Cartwright, John Hughes, Robert (Aberdeen N) Phipps, Dr Colin
Clemitson, Ivor Hughes, Roy (Newport) Price, C. (Lewisham W)
Cocks, Michael (Bristol S) Hunter, Adam Price, William (Rugby)
Cohen, Stanley Irving, Rt Hon S. (Dartford) Radice, Giles
Coleman, Donald Jackson, Colin (Brighouse) Rees, Rt Hon Merlyn (Leeds S)
Concannon, J. D. Jackson, Miss Margaret (Lincoln) Richardson, Miss Jo
Cook, Robin F. (Edin C) Janner, Grevilte Roberts, Gwilym (Cannock)
Cox, Thomas (Tooting) Jay, Rt Hon Douglas Robinson, Geoffrey
Craigen, J. M. (Maryhill) Jeger, Mrs Lena Roderick, Caerwyn
Crawshaw, Richard Jenkins, Hugh (Putney) Rodgers, George (Chorley)
Crowther, Stan (Rotherham) John, Brynmor Rodgers, William (Stockton)
Cryer, Bob Johnson, James (Hull West) Rooker, J. W.
Cunningham, G. (Islington S) Jones, Barry (East Flint) Roper, John
Cunningham, Dr J. (Whiteh) Jones, Dan (Burnley) Rose, Paul B.
Davidson, Arthur Judd, Frank Ross, Rt. Hon W. (Kilmarnock)
Davies, Bryan (Enfield N) Kaufman, Gerald Rowlands, Ted
Davies, Denzil (Llanelli) Kerr, Russell Sandelson, Neville
Davis, Clinton (Hackney C) Kilroy-Silk, Robert Sedgemore, Brian
Deakins, Eric Kinnock, Neil Selby, Harry
Dean, Joseph (Leeds West) Lamble, David Shaw, Arnold (Ilford South)
Dell, Rt Hon Edmund Lamborn, Harry Sheldon, Robert (Ashton-u-Lyne)
Dempsey, James Lamond, James Shore, Rt Hon Peter
Doig, Peter Latham, Arthur (Paddington) Short, Rt Hon E. (Newcastle C)
Dormand, J. D. Leadbitter, Ted Short, Mrs Renée (Wolv NE)
Douglas-Mann, Bruce Lestor, Miss Joan (Eton & Slough) Silkin, Rt Hon John (Deptford)
Duffy, A. E. P. Lewis, Ron (Carlisle) Silverman, Julius
Dunn, James A. Litterick, Tom Skinner, Dennis
Dunnett, Jack Loyden, Eddie Small, William
Eadie, Alex Luard, Evan Smith, John (N Lanarkshire)
Edge, Geoff Lyons, Edward (Bradford W) Snape, Peter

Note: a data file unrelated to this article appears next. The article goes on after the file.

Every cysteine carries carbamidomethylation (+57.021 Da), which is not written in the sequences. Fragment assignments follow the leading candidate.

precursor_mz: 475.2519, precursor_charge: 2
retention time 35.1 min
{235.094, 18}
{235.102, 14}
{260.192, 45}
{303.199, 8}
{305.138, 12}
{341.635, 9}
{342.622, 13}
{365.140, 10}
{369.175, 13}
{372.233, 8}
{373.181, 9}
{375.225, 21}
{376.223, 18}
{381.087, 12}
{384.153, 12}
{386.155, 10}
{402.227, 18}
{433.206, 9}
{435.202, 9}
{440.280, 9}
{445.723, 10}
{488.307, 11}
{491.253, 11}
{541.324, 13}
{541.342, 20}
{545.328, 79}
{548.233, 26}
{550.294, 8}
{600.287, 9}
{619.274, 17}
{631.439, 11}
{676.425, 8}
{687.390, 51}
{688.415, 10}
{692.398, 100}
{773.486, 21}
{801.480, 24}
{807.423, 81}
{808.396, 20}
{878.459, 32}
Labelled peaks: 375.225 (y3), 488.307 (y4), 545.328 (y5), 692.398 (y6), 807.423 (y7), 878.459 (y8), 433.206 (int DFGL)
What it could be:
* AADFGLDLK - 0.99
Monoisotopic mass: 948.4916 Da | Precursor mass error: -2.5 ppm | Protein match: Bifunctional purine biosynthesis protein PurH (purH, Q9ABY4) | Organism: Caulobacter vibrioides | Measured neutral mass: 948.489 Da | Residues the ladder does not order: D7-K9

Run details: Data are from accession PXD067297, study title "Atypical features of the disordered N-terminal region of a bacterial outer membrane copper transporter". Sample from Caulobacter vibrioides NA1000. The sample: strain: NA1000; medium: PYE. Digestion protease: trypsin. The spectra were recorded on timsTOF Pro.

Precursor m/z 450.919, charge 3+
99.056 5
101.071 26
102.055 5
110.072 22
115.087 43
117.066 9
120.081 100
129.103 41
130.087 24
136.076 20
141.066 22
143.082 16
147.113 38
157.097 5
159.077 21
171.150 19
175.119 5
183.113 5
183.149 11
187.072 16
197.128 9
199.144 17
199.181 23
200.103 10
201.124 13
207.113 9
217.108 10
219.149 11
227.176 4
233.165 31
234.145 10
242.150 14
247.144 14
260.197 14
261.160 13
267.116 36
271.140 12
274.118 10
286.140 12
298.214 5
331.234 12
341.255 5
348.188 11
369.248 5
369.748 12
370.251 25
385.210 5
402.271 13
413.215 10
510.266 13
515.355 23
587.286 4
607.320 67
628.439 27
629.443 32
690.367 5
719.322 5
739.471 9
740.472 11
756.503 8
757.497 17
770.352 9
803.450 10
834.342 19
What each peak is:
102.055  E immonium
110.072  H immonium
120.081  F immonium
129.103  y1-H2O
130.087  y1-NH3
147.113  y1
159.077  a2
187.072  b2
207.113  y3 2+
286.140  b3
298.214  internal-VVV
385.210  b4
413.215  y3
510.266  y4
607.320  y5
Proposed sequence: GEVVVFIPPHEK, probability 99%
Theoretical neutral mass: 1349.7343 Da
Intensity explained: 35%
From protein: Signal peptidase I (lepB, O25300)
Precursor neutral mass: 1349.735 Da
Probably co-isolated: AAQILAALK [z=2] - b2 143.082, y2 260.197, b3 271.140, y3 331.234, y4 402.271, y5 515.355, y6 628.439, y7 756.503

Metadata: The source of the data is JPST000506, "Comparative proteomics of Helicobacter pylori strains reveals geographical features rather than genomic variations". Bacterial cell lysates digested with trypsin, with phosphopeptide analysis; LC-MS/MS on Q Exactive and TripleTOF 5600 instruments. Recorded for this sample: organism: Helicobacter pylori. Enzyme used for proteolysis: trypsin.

Edwards, Robert (Wolv SE) McCartney, Hugh Spearing, Nigel
Ennals, David McElhone, Frank Stallard, A. W.
Evans, loan (Aberdare) MacFarquhar, Roderick Stoddart, David
Ewing, Harry (Stirling) McGuire, Michael (Ince) Stott, Roger
Fernyhough, Rt Hon E. Mackenzie, Gregor Strang, Gavin
Fitch, Alan (Wigan) Mackintosh, John P. Strauss, Rt Hon G. R.
Flannery, Martin Maclennan, Robert Summerskill, Hon Dr Shirley
Fletcher, Raymond (Ilkeston) McMillan, Tom (Glasgow C) Taylor, Mrs Ann (Bolton W)
Fletcher, Ted (Darlington) McNamara, Kevin Thomas, Dafydd (Merioneth)
Foot, Rt Hon Michael Madden, Max Thomas, Mike (Newcastle E)
Ford, Ben Magee, Bryan Thomas, Ron (Bristol NW)
Thorne, Stan (Preston South) Watkinson, John Williams, Rt Hon Shirley (Hertford)
Tinn, James Weetch, Ken Williams, Sir Thomas
Tomlinson, John Weitzman, David Wilson, Alexander (Hamilton)
Torney, Tom Wellbeloved, James Wise, Mrs Audrey
Tuck, Raphael White, Frank R. (Bury) Woodall, Alec
Urwin, T. W. White, James (Pollok) Wrigglesworth, Ian
Wainwright, Edwin (Dearne V) Whitehead, Phillip
Walker, Harold (Doncaster) Whitlock, William TELLERS FOR THE AYES:
Walker, Terry (Kingswood) Wigley, Dafydd Mr. John Ellis and
Ward, Michael Williams, Alan (Swansea W) Mr. Ted Graham.
Watkins, David Williams, Alan Lee (Hornch'ch)
Adley, Robert Harvie Anderson, Rt Hon Miss Rees, Peter (Dover & Deal)
Aitken, Jonathan Hicks, Robert Ronton, Rt Hon Sir D. (Hunts)
Arnold, Tom Holland, Philip Roberts, Wyn (Conway)
Bennett, Sir Frederic (Torbay) Howells, Geraint (Cardigan) Rodgers, Sir John (Sevenoaks)
Bottomley, Peter James, David Rost, Peter (SE Derbyshire)
Bowden, A. (Brighton, Kemptown) Johnston, Russell (Inverness) Shaw, Giles (Pudsey)
Budgen, Nick Knight, Mrs Jill Shepherd, Colin
Clark, Alan (Plymouth, Sutton) Lane, David Smith, Cyril (Rochdale)
Clegg, Walter Lawrence, Ivan Spicer, Michael (S Worcester)
Cope, John Lawson, Nigel Steen, Anthony (Wavertree)
Cordle, John H. Loveridge, John Stewart, Ian (Hitchin)
Costain, A. P. Luce, Richard Thomas, Rt Hon P. (Hendon S)
Critchley, Julian Macmillan, Rt Hon M. (Farnham) Trotter, Neville
Douglas-Hamilton, Lord James McNair-Wilson, M. (Newbury) Vaughan, Dr Gerard
Drayson, Burnaby Maxwell-Hyslop, Robin Walder, David (Clitheroe)
Durant, Tony Miller, Hal (Bromsgrove) Wall, Patrick
Eyre, Reginald Montgomery, Fergus Wells, John
Fairbairn, Nicholas Morgan, Geraint Wiggin, Jerry
Forman, Nigel Morgan-Giles, Rear-Admiral Winterton, Nicholas
Fry, Peter Morrison, Charles (Devizes) Young, Sir G. (Ealing, Acton)
Gilmour, Sir John (East Fife) Morrison, Hon Peter (Chester) Younger, Hon George
Glyn, Dr Alan Nelson, Anthony
Goodhart, Philip Newton, Tony TELLERS FOR THE NOES:
Grant, Anthony (Harrow C) Page, Rt Hon R. Graham (Crosby) Mr. Clement Freud and
Griffiths, Eldon Price, David (Eastleigh) Mr. A. J. Beith.
Grist, Ian Rathbone, Tim

Question accordingly agreed to.

Bill, as amended (in the Standing Committee), to be further considered this day.